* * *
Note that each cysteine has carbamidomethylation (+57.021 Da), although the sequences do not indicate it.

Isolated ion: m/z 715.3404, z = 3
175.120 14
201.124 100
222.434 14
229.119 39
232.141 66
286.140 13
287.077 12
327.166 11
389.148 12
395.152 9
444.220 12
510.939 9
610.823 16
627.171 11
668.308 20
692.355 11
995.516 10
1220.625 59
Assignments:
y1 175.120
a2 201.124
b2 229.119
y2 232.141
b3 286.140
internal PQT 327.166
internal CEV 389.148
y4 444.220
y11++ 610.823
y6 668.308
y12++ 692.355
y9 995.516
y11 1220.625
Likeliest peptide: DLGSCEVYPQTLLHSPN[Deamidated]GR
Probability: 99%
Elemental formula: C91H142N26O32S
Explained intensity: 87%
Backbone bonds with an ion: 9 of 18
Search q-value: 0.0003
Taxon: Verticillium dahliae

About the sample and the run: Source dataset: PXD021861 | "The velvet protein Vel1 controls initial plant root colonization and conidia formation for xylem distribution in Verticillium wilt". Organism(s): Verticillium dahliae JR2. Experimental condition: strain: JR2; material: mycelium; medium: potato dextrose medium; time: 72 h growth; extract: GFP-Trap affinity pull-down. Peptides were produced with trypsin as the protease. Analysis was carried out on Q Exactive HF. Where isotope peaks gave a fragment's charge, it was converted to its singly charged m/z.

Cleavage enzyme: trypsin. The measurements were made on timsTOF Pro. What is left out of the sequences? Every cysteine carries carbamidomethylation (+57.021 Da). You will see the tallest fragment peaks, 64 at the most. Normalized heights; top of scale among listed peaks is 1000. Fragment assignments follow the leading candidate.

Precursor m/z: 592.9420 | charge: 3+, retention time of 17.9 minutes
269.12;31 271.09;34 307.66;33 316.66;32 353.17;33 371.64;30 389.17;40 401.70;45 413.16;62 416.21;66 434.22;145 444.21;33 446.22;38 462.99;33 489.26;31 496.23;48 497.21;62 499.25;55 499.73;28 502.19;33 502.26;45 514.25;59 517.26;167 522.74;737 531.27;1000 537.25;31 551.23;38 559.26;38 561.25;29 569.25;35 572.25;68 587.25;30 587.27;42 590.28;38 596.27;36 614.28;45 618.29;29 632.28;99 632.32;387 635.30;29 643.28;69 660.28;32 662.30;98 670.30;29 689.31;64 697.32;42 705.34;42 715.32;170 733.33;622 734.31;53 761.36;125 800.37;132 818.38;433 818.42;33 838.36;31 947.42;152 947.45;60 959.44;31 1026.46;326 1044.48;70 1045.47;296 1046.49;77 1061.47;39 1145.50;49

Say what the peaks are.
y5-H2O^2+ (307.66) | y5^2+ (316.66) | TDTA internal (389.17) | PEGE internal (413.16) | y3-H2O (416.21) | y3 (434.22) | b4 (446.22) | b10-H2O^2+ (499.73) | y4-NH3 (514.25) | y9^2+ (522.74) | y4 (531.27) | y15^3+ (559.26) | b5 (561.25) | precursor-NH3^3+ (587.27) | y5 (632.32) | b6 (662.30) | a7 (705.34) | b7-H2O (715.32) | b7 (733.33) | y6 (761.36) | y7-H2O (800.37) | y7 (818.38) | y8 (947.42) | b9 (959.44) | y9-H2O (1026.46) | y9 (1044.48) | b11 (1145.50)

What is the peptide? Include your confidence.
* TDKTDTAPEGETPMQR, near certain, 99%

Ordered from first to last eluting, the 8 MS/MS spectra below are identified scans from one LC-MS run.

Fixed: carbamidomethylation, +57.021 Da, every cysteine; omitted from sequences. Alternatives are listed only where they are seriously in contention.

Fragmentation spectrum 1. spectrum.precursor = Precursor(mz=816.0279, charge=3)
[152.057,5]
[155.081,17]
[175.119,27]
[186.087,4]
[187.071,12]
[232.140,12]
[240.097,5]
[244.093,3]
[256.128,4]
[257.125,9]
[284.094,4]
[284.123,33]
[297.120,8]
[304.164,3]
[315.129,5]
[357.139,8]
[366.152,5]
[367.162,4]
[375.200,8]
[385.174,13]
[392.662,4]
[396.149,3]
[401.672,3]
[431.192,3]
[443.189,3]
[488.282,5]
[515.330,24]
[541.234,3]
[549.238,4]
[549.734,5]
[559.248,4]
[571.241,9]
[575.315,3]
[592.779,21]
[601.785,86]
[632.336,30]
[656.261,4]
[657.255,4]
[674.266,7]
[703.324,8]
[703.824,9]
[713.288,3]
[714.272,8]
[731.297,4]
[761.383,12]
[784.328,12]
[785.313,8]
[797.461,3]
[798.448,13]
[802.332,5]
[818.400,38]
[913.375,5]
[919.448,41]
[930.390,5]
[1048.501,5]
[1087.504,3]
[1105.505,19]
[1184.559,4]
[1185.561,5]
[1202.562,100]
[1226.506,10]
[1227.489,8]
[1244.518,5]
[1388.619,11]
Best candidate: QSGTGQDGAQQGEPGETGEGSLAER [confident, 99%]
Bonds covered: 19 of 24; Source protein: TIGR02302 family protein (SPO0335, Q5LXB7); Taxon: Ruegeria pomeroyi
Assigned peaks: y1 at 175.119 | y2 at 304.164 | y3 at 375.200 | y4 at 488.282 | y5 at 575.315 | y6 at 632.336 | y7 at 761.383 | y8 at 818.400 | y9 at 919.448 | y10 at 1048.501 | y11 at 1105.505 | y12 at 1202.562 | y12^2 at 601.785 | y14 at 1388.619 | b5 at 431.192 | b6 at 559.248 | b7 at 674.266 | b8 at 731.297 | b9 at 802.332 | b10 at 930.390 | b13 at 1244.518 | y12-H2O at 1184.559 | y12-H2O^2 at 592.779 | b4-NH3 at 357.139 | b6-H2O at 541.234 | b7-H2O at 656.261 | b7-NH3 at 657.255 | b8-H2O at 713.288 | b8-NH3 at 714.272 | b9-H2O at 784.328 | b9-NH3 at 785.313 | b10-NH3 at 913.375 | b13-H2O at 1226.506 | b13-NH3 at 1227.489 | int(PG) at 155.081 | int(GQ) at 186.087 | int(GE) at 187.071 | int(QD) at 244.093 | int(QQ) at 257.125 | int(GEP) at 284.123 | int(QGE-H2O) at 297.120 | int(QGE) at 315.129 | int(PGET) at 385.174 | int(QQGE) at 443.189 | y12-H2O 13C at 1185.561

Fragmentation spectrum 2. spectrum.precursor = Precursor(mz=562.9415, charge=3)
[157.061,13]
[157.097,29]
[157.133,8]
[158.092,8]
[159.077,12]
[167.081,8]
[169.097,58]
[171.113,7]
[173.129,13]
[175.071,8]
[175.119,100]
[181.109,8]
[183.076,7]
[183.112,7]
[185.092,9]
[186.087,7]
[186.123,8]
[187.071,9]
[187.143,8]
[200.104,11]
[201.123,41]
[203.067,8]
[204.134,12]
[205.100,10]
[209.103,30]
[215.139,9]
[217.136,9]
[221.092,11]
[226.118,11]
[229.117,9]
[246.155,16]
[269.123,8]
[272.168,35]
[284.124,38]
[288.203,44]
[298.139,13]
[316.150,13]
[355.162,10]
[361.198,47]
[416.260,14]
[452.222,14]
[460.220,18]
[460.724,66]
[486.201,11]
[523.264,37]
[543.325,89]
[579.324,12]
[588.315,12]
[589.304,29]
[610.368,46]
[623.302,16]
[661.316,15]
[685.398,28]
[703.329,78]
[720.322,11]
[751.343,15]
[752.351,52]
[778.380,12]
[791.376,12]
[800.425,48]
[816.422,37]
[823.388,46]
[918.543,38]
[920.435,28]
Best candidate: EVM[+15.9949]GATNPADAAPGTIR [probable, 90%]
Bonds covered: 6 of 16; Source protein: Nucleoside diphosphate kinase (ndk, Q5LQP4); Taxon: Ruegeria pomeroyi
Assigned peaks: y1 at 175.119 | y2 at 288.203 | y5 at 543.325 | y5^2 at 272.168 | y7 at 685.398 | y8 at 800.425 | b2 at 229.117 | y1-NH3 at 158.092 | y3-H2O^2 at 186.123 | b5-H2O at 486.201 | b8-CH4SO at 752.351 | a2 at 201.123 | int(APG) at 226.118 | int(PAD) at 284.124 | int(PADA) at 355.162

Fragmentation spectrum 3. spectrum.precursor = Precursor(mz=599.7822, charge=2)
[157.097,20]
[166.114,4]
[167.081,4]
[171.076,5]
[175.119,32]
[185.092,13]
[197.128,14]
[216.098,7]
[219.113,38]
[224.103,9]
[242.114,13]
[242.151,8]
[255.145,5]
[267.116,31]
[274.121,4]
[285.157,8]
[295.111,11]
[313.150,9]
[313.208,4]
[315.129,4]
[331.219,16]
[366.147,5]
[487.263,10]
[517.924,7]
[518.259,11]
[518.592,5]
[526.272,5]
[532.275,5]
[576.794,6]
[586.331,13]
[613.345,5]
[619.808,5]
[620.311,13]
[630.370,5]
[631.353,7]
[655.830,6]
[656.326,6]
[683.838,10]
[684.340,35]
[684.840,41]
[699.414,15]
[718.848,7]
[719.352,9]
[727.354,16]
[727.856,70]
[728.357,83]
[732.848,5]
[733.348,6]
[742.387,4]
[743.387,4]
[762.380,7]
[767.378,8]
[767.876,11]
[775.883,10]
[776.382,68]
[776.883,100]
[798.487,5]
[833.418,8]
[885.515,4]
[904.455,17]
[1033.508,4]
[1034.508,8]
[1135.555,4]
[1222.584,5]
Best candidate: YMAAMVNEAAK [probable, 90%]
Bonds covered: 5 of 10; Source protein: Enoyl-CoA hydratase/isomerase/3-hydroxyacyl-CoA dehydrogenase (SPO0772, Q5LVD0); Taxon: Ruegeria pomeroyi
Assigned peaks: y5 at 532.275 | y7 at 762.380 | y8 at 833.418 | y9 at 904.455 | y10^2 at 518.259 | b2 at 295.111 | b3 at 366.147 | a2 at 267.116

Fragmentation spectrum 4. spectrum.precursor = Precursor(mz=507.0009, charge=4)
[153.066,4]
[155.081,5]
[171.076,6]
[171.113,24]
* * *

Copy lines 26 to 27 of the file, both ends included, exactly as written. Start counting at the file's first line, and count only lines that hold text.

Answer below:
b3 286.140
internal PQT 327.166